I will shortly be posting some interesting technical data on tests done under controlled conditions on the MH by the Stamford Arsenal at 3500yds, where only one bullet fired out of 80, hit the large target. The results will be interesting to the technically minded.
To add further to the general myth about any accurate shooting done in the AZW I quote from David Rattray's guidebook to the AZW :

"Modern studies suggest that relatively few soldiers, even in the best trained units actively aim at and seek to kill the enemy in combat, most firing weapons wildly and some not even firing at all. Certainly, the ratio between the the number of rounds fired and the number of casualties inflicted on the enemy in documented combats of the last few centuries , has been staggerlingly low, usually at least several hundred to one". Dr Adrian Goldsworthy, Cannae.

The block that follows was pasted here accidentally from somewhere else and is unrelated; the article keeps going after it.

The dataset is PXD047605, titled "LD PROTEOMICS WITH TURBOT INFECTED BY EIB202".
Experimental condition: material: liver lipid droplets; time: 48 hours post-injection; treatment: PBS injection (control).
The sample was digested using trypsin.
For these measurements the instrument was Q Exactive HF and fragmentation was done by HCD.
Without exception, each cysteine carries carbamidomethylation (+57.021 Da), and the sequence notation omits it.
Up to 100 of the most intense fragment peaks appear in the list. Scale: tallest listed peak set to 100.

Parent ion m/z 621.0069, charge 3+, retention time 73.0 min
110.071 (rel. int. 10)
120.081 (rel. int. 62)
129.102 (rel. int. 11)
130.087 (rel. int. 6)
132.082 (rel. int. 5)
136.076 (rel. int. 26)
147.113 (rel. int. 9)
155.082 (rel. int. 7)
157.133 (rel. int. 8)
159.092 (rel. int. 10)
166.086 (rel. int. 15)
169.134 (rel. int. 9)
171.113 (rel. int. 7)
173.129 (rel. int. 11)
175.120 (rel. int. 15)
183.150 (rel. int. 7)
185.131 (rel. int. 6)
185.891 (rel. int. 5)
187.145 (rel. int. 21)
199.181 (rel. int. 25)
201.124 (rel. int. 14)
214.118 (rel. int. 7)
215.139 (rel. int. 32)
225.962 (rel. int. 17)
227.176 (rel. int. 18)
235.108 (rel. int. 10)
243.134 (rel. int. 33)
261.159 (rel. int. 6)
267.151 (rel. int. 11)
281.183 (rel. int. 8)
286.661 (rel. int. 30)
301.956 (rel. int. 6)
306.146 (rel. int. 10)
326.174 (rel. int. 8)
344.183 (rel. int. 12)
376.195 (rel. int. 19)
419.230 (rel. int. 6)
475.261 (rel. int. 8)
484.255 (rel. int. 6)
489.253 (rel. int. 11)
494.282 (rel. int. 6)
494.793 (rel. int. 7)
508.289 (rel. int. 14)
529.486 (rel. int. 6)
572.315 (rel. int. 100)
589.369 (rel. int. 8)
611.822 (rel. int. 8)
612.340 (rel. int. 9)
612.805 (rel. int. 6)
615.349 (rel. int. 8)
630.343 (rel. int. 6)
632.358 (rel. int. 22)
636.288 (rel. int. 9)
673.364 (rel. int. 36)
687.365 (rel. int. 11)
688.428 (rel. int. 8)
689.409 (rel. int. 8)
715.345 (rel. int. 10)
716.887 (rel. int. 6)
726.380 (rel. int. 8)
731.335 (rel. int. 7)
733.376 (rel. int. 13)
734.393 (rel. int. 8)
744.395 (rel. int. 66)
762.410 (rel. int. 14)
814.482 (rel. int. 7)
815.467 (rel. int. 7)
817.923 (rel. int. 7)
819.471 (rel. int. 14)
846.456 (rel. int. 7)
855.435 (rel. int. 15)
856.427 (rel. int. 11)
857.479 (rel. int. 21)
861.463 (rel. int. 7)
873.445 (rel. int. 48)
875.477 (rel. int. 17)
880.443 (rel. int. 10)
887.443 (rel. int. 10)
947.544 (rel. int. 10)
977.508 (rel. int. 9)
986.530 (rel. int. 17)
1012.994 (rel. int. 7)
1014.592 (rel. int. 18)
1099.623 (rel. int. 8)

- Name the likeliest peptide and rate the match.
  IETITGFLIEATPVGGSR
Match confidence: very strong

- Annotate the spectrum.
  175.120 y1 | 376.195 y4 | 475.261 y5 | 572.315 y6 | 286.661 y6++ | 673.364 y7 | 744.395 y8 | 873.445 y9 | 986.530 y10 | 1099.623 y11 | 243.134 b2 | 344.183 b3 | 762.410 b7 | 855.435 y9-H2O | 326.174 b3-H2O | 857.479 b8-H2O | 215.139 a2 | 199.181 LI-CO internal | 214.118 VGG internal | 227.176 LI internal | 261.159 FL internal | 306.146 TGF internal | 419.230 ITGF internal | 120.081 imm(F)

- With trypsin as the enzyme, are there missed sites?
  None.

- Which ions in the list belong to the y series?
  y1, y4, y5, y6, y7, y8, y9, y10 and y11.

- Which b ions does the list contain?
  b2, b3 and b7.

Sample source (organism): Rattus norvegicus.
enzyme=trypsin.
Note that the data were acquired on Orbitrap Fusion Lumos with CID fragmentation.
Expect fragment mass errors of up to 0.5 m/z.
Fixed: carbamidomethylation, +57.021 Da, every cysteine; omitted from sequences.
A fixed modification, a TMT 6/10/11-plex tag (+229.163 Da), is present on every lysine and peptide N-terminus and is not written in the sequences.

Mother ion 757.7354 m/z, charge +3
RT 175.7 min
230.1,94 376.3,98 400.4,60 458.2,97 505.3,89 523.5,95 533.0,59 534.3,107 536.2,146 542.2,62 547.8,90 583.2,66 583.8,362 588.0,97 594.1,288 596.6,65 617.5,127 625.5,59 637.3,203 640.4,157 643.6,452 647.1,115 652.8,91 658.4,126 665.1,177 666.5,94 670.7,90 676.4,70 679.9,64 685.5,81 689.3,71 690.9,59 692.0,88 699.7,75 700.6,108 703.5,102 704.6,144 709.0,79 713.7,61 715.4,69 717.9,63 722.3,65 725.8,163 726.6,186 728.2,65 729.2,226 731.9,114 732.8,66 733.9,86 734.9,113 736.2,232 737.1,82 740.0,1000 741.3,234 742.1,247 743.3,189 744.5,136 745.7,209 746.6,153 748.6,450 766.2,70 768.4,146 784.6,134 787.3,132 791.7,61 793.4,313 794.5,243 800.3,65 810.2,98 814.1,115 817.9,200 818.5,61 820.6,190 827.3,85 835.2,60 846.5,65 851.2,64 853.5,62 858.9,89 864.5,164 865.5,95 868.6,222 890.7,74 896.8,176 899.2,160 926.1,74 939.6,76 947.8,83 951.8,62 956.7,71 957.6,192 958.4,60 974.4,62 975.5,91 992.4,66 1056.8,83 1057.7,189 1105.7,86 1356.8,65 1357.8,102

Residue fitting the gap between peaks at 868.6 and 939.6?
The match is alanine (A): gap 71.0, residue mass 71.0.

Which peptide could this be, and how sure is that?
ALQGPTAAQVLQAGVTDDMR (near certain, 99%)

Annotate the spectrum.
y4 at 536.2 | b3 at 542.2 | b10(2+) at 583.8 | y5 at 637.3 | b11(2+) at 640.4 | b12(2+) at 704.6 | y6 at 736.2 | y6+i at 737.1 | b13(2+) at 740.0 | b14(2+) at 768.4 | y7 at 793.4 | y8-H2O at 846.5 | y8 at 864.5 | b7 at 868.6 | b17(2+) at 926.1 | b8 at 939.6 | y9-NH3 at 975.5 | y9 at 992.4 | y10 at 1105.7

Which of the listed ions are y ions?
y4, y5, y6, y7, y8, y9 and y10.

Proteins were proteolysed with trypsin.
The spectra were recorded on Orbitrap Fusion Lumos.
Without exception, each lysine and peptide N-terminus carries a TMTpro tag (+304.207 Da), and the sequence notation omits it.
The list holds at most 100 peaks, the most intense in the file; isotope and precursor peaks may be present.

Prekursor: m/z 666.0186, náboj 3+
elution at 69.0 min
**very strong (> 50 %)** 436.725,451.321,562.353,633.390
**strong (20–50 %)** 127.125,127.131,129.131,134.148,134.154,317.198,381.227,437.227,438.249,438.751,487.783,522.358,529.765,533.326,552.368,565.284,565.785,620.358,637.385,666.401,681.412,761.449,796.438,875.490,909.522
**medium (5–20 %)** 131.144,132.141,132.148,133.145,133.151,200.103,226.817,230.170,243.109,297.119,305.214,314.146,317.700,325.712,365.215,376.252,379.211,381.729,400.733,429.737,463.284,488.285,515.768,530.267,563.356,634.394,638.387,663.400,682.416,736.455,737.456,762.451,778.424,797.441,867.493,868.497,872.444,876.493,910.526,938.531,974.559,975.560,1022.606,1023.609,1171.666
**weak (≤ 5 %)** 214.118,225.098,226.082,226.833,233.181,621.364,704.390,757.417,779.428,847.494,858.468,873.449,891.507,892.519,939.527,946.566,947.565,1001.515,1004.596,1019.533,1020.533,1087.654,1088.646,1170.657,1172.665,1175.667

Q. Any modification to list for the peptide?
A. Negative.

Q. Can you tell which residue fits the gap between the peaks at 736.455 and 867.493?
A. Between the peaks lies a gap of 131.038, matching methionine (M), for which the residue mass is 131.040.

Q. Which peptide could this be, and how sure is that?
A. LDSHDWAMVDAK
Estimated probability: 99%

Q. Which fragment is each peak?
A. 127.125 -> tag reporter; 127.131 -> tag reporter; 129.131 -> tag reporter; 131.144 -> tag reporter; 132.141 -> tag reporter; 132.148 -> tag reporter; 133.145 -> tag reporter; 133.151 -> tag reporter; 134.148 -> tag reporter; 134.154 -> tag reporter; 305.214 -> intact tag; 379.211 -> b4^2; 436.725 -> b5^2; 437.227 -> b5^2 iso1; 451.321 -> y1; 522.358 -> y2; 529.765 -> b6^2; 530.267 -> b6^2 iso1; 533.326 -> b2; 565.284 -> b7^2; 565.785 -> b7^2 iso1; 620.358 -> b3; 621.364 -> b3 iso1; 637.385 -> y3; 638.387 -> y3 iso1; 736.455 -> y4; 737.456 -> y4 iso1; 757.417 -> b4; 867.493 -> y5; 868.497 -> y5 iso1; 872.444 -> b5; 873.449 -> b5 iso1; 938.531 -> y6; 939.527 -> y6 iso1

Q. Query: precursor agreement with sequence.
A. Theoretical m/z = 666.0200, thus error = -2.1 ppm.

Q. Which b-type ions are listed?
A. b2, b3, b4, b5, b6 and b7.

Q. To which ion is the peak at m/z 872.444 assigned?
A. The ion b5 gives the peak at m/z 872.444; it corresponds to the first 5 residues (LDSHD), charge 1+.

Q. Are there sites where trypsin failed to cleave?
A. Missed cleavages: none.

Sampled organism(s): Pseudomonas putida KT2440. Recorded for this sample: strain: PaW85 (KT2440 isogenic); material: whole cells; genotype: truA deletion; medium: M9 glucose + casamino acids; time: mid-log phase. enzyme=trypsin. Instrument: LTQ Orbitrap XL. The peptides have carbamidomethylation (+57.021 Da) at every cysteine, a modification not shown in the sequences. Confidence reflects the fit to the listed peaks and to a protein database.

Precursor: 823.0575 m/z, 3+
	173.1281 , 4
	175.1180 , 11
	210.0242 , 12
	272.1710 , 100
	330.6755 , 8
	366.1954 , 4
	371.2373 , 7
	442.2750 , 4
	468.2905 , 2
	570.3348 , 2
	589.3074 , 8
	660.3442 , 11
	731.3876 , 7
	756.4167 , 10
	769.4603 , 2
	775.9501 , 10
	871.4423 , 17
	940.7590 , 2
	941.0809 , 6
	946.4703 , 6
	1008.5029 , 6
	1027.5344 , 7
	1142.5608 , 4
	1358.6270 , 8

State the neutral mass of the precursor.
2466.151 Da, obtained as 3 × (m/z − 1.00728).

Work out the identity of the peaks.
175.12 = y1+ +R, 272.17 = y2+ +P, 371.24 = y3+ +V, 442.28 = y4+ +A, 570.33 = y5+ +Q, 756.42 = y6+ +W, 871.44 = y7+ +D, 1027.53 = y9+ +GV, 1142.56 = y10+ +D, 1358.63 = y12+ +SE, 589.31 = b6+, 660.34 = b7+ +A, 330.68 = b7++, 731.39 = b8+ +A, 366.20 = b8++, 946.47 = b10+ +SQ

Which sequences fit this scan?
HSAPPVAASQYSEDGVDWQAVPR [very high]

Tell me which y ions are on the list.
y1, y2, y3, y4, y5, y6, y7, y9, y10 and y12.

regards

barry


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impi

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PostSubject: Re: Can't sharp-shoot a man at 1300 Yards   Wed Apr 11, 2012 8:07 am

Thanks for the informative replies. I recall there was and account, which is on the forum somewhere, where one of the defenders at RD killed an induna who was quite a considerable distance off. By all accounts the aiming was deliberate and not a hit or miss shot.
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90th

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PostSubject: Cant sharp shoot a man at 1300 yds   Wed Apr 11, 2012 8:12 am

Hi Impi.
Pvt Dunbar was the chap who made some shots from a longish distance , including I think from memory an Induna on horseback
at R.D.
Cheers 90th. Salute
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90th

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PostSubject: Cant sharp shoot a man at 1300 yds   Wed Apr 11, 2012 8:19 am